So stress is probably a major issue, but far more relevant is the fact that while on the road, there is no access to local flora to collect nectar for honey. So instead, according to Halter, they subsist on a steady diet of corn syrup, usually genetically modified and laden with residual neonicotinoids. Halter estimates that about 2.5 million hives are trucked around this manner every year.
Just what is so insidious about neonicotinoids? Neonicotinoids differ from older style pesticides which were applied through spraying; instead, they generally come in the form of pellets, which are taken up by the roots of the plant when watered, and end up concentrated in the pollen and nectar that bees pick up when foraging. But, it doesn’t end there. Subsequent generations of the plant will also contain trace amounts of the pesticide and secrete them as well.
Studies performed by companies which produce these neonicotinoids have tested only in lethal doses and observed the bees immediately after exposure. But, in the real world, bees are never really exposed to such high concentrations all at once. Instead, the concern lies with the accumulated effects of repeated exposure in lower concentrations, which are difficult to test, and thus have not been tested. In other words, the use of these systemic pesticides could lead to a delayed detrimental effect on bee populations.
However compelling any one theory may be, it is more likely though, that CCD is due to a confluence of factors.
Halter estimates that about one-quarter trillion bees have succumbed to CCD since it was first observed in France in 1994. And it is an ongoing problem. Halter says that prior to CCD, beekeepers would normally observe natural attrition rates of 11 to 12 percent. Nowadays, it is common to lose upward of 30 percent of the hive during transport.
Policymakers are beginning to act, however. In Europe, Halter says that neonicotinoids are starting to be banned. And the NRDC successfully sued the EPA in New York State in December 2009 over the questionable approval of a new systemic pesticide. Sales were halted nationwide in January 2010 pending further investigation. Similar actions will help bee populations from declining further.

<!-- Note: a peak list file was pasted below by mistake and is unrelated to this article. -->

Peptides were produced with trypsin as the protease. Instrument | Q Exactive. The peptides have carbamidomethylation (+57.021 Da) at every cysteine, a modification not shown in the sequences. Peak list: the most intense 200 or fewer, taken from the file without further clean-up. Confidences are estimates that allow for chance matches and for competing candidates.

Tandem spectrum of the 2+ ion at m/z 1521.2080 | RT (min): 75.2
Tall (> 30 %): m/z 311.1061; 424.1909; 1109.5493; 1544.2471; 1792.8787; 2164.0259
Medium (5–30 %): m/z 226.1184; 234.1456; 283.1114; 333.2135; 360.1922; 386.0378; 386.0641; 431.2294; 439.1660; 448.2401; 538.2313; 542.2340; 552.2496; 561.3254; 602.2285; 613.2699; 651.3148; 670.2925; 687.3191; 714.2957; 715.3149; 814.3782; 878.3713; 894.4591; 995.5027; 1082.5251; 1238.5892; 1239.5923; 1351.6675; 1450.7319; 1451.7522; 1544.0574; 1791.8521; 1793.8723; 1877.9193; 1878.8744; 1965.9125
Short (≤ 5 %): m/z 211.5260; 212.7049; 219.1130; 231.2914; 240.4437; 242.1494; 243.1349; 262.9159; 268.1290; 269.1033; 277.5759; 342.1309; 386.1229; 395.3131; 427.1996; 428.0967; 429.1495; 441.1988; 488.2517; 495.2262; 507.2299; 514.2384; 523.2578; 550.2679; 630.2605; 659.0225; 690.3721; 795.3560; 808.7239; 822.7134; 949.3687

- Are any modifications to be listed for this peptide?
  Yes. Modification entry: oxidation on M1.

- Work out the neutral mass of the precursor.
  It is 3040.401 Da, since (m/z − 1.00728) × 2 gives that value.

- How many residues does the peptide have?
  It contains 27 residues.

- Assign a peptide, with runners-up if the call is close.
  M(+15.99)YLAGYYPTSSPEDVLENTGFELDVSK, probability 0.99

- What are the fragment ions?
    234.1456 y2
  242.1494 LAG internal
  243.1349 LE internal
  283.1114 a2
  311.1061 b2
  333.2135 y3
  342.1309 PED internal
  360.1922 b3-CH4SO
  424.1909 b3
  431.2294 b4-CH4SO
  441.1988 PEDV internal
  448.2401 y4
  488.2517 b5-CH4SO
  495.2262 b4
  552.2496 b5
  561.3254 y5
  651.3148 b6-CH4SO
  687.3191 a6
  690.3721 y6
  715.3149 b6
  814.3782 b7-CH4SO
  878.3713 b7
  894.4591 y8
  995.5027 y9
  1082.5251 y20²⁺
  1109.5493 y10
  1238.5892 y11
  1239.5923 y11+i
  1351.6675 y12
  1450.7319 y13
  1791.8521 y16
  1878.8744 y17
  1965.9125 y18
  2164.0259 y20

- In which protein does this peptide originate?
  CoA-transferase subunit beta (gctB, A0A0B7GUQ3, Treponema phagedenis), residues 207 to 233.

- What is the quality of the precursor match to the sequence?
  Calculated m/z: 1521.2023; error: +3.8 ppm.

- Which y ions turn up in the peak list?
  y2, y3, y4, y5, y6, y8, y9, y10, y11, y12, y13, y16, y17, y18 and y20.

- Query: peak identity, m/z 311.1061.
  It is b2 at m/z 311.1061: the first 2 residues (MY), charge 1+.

Here are a few things you can do, however, to combat the problem.
1. Buy Organic. Buying organic fruits and vegetables keeps more pesticides from being introduced into the environment and helps encourage more sustainable farming practices that are beneficial to bees.
2. Buy Local. Shop at farmers markets when seasons allow to support smaller-scale farms that are less likely to engage in monoculture. When the choice is between imported, certified organic produce and local, non-certified produce, choose local first; chances are, smaller-scale farmers are already engaging in practices that comply or exceed the requirements of organic farming, but choose not to get certified due to high costs and other pragmatic barriers.
3. Host a Hive. Urban beekeeping provides a safe refuge for honeybees and in return, they help cross-pollinate the local flora. In 2010, New York City lifted the ban on urban beekeeping, following similar actions by Seattle, San Francisco, and Chicago, and since then, it has become quite popular among city residents. Most recently, the Waldorf-Astoria Hotel has set up a beekeeping operation on its roof to harvest honey. And they’re not the only ones to jump onto the beekeeping bandwagon; hotels around the world have started providing homes for bees as well.
We're serious folks — the foods that make America great are at stake here. Not just fancy-schmancy chef food, but all-time greats like cranberry sauce, peach cobbler, and apple pie. And the continued decline in bee populations would lead to the continued increase in world food prices.
To see all the recipes that you'd miss, click here to see the 19 Crops That Would Disappear Without Bees Slideshow.
Will Budiaman is the Recipe Editor at The Daily Meal. Follow him on Twitter @WillBudiaman.